adventures in craft beer and real food

Friday, July 06, 2007

All my ex's

And that's why I hang my hat in Tennessee.

Some folks think I'm hidin',
It's been rumored that I died,
But I'm alive and well in Tennessee.

-George Straight from "All My Ex's Live in Texas"

The media never ceases to amaze me.

In case you haven't heard, Tennessee took a tough stand against underage drinking recently when it created a mandatory carding law at all grocery and liquor stores.

At least that's the impression one comes away with looking at the news coverage the new law has created. What they don't tell you is that this law will do virtually nothing to reduce the consumption of alcohol to minors. And secondly, it's an insult to beer drinkers.

At the heart of the issue is the Responsible Vendor Act of 2006, which was sponsored by State Senator Joe Haynes (SB3316) and State Representative Gary Moore (HB3210). What it does is make carding mandatory for all beer sales at grocery and liquor stores in Tennessee starting July 1, 2007. It's the first law of its kind in the union and is on a trial basis until July 1, 2008, when the law is set to sunset. It is widely believed that, if successful, the sunset provision will be removed (pdf, 20 kb). This law does accomplish some noble goals, including eliminating carding discrimination and reducing the positivity bias noted by McCall and Nattrass. A complete copy of the act is available here (pdf, 48 kb).

It's like creating a law that says that you can't buy alcohol for home consumption after 9 PM (in Wisconsin), it just means that people who drink will buy their beverages earlier in the day, having a presumably negligible influence upon drinking habits. If minors aren't able to buy beer themselves, they'll just have other people buy it for them in greater numbers.

Without increasing the penalty for providing alcohol to a minor and stepping up enforcement efforts, this loop-hole will drain the Responsible Vendor Act of any effectiveness beyond encouraging the responsible sale of beer. What happens to beer after its sale is less controlled and even less controllable. I don't know how to prevent the provision of alcohol to minors; I do know that the lack of effective and suitable preventative measures means that this act will accomplish little.

Moreover, the act merely raises the street value and prevalence of having fake forms of identification. Fake identification documents are already ubiquitous as illustrated by an article in the Christian Science Monitor that describes just one of many sources minors turn to to obtain a fake id. I mean, look. I'm not CNN and I'm not going to harp about how this is going to aid terrorist groups, but it does expose a fundamental flaw in the bill and in state-issued forms of identification. So long as identification cards can be counterfeited, this act will have little impact.

In fact, I'm curious to see in what percent of cases underage drinking was due to the failure to card in the first place. Based upon my personal, anecdotal experience, I never tried to buy alcohol before I turned 21. And yet, I had absolutely no problems sourcing any kind of alcohol I wanted. Go figure.

One thing I find most curious is that the bill only addresses the sale of beer for off-premise consumption. Not wine coolers, not wine, not liquor. It doesn't affect bars either. A study put together by the National Institute on Alcohol Abuse and Alcoholism (part of the NIH) determined the prevalence of consumption of beer, liquor, wine, and wine coolers among 18 - 20 year old individuals. Interestingly, only 26.8% of individuals drank beer at home while 62.0% of individuals said they consumed beer in the homes of friends or family. In comparison, 31.1% said they consumed wine coolers at home while 59.1% consumed wine coolers in the homes of friend or family. Similarly, 22.3% said they consumed liquor at home while 61.8% said they consumed liquor at the homes of friend or family. It is clear that beer consumption is only one piece of a larger puzzle. As a result, even if this act reduces the sale of beer to minors, it is unlikely to affect wine coolers, wine, or liquor consumption as the bill doesn't apply to these forms of alcohol.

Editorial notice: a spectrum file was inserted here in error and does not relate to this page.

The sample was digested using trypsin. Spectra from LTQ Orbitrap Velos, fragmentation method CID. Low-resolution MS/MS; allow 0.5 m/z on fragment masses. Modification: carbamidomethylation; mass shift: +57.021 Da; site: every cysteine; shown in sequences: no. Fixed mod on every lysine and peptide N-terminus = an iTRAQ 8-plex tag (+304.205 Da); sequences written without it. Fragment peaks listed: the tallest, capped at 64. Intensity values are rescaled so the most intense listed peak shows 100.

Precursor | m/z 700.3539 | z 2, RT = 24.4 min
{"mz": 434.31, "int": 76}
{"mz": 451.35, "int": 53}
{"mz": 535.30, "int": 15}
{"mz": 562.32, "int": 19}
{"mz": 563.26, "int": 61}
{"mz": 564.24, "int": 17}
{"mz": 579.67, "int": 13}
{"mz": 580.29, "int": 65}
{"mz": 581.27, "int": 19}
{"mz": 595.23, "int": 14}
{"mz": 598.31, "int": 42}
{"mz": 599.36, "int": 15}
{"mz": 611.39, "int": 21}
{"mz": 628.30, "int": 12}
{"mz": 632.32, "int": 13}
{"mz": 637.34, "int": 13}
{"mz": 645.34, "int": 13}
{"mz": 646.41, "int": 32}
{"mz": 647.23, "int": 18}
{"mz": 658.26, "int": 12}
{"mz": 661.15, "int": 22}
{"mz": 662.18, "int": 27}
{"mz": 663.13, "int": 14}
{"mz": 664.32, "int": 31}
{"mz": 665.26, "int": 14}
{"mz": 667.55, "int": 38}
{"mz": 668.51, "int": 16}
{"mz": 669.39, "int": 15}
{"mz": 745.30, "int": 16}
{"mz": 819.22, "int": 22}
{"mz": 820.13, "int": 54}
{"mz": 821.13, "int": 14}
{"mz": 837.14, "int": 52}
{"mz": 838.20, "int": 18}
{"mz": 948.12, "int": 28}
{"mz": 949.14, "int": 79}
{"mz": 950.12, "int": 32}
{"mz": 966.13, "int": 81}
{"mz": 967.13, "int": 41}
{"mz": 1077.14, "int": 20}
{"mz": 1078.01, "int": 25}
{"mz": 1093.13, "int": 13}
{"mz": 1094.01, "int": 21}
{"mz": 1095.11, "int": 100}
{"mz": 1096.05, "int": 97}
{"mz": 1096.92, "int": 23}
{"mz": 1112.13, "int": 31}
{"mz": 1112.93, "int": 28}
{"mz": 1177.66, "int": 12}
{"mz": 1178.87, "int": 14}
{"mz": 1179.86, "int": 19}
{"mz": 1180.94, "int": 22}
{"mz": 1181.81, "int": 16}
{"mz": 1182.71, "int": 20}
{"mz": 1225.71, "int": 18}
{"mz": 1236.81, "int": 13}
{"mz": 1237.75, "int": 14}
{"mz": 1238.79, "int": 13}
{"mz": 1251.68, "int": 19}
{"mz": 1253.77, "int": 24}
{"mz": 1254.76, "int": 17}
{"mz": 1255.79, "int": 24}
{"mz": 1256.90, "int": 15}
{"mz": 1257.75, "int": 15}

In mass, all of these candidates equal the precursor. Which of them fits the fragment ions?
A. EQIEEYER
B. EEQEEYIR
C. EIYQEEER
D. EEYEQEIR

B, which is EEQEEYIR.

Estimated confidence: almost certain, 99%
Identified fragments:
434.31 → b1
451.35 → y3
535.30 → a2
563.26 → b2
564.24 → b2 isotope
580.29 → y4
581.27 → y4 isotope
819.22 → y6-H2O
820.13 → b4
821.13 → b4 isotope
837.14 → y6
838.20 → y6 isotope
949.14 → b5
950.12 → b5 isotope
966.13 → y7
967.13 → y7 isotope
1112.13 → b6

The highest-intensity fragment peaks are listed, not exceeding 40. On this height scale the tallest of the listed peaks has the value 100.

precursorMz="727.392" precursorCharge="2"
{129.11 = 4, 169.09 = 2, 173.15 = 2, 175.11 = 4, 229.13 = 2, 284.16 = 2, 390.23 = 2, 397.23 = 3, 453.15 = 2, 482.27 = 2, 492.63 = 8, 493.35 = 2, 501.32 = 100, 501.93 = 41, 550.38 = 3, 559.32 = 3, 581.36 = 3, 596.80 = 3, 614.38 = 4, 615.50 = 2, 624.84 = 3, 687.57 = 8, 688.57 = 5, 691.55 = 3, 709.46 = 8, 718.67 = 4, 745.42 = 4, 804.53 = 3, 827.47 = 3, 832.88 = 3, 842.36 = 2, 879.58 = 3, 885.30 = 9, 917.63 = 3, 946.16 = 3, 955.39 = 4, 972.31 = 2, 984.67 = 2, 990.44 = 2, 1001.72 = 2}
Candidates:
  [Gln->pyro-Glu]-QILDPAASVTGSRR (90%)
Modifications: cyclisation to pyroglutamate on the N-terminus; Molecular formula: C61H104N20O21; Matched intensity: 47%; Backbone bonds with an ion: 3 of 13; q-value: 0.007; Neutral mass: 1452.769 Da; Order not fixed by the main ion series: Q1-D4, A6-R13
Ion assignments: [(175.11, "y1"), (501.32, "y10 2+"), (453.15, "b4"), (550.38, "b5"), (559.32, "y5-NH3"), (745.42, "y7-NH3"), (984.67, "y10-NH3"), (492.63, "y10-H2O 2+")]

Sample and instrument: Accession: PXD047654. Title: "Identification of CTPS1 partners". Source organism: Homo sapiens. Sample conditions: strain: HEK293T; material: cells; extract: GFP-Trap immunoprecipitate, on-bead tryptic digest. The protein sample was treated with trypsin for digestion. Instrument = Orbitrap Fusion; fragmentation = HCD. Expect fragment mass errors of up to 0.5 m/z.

The same study broke down consumption habits by gender and race. I am not a statistician and could not tell you what a significant difference is between values presented in Table 3. However, upon an uneducated glance, it strikes me that the type of beverage is related to both gender and race. If the act will reduce consumption among men and women, American-Indians and Alaska natives, the hispanic, and college students most of all, it does little to curb consumption among other groups. For example, 5.0% more women drank wine coolers at home than men. Liquor consumption is prevalent among all groups in the homes of friends or family. But this act: no impact. This could be especially hurtful to asians who have the highest rates of out-of-home liquor consumption (70.7%), for example.

In an ideal world, I wish we would instead teach our children to respect beer the way they do in many other parts of the world. Our "alcohol is bad" approach just reinforces the notion that alcoholic beverages only have value in proportion to their ethanol content (I also suspect it undermines our much needed "crystal meth is bad" message). Beer is a wonderful beverage with a rich tradition extending back thousands of years. Why aren't we instead teaching children to appreciate it, within reasonable limits? Abstinence only sex-education may be best in theory, but certainly not in practice. It's the same with alcohol-education.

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